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(Many Paths)
An Online Newsletter Celebrating Native America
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Oklahoma Actress Always Puts Family First
by Christina Good Voice - Native American Times Correspondent

Casey Camp-Horinek embraces multiple roles in life's work

TAHLEQUAH, Okla. – Casey Camp-Horinek can sum herself up in five words: wise, mother, grandmother, traditionalist and environmentalist. The 61-year-old Ponca woman credits these attributes for the woman she is today, who is a long-time Native rights activist.

Camp-Horinek is also a Native American actress, and although she has embraced the opportunity to share her talents, she also utilizes the trade to set the record straight about Indians.

"Among all of those components, part of being a traditionalist is my spiritual self," Camp-Horinek said. "I feel like a lot of times when you pray for guidance you receive it in the most odd ways."

The guidance she received led her into acting.

"I was able to work from my own home and not be away from my family very much while also being able to contribute to the changing image of Native America," Camp-Horinek said. "Many people still see us very one-dimensionally."

Camp-Horinek gets her traditionalist roots from her parents and grandparents. She has lived in and around Ponca City, Okla., as well as other areas around the country, but has lived in Ponca country for the last 40 years with her husband, Michael Horinek, who is from Newkirk, Okla.

Camp-Horinek is a proud mother, grandmother and great-grandmother all in one, and she credits all of them for contributing to molding her into the strong Native woman she sees in the mirror each day.

Camp-Horinek and her husband have four adult children: Julie, Mekasi, Suzaatah and Jeff.

"My first mission was being a good companion and to raise capable children," Camp-Horinek said. "They were raised in a traditional way of life and are wonderful parenting children.

"They all raised their children in a good manner, they all lead lives of sobriety…that means a lot to me. It means I've done my job."

Camp-Horinek said the traditional red woman puts her family first and Nation next.

"Because we're raising children and grandchildren to be part of that Nation," she said. "We have to be leaders in our own family before we can expand out into helping in the general society."

Another form of leadership Camp-Horinek's tackled is as a Native actress.

Camp-Horinek's acting roots began in Tulsa when she was a member of the American Indian Theater Company, and she even got her sons involved by urging them to audition for parts in the company's production of "Black Elk Speaks."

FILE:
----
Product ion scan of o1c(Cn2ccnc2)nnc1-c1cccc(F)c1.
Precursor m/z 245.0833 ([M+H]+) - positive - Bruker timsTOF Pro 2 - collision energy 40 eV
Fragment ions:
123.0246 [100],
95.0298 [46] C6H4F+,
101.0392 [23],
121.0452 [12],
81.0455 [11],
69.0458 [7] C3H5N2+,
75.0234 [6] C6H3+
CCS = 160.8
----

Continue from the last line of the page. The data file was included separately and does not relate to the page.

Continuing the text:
While she and her two sons landed small roles in the production, non-Indian actor David Carradine played the role of Black Elk. It was then that Camp-Horinek had an epiphany. She realized how underrepresented Native Americans were in the theater and movies, even in productions about their own people. And further more, she realized that avenue could be a medium for activism.

"It was a light bulb moment," she said. "There were hundreds of people seeing "Black Elk Speaks" at the PAC (Performing Arts Center,)" she said. "I was seeing these people impacted by entertainment and getting it – our holocaust. I thought, ‘Oh my goodness, this was a remarkable tool for educating the public."

Now, Native actors still only make up a sliver of a racial statistic pie graph compared to Caucasians, Hispanics, blacks and Asians, but they're out there, she said.

"The struggles that people have gone through over the past 20 years to teach non-Natives that we are multidimensional, that's paying off," Camp-Horinek said. "We're getting lead roles, but believe me, it isn't enough if you look at the entire movie, TV and video industry. They show you the slices of the pie…Native Americans are a hairline."

Now, years later after the veterans of theater and the movie industry like Will Sampson, Graham Greene, Wes Studi and Camp-Horinek paved the way, young Native actors are landing key roles in large productions such as the wildly popular Twilight Saga and primetime TV dramas.

Camp-Horinek's been an actress for more than 25 years, with titles including "Lakota Moon," "Geronimo," "Lakota Woman: Siege at Wounded Knee" and "DreamKeeper" under her belt. She also appeared in "Goodnight Irene" and "Share the Wealth" and was one of the leads in the 2009 movie "Barking Water." Her performance in "Barking Water" earned her the Best Actress award at the 2009 American Indian Film Festival in San Francisco.

Camp-Horinek insists that her acting career just tells a small story of who she is.

"It's only a fraction of me," she said. "I definitely consider myself an actress, and it's something I feel is important to change the portrayal of Native Americans.

"I've worked hard to portray Native women in their true life. I'm proud of the ability to do that. I do understand that acting is hard work and an art. Technically I'm not the first, and I thank God I'm not the last."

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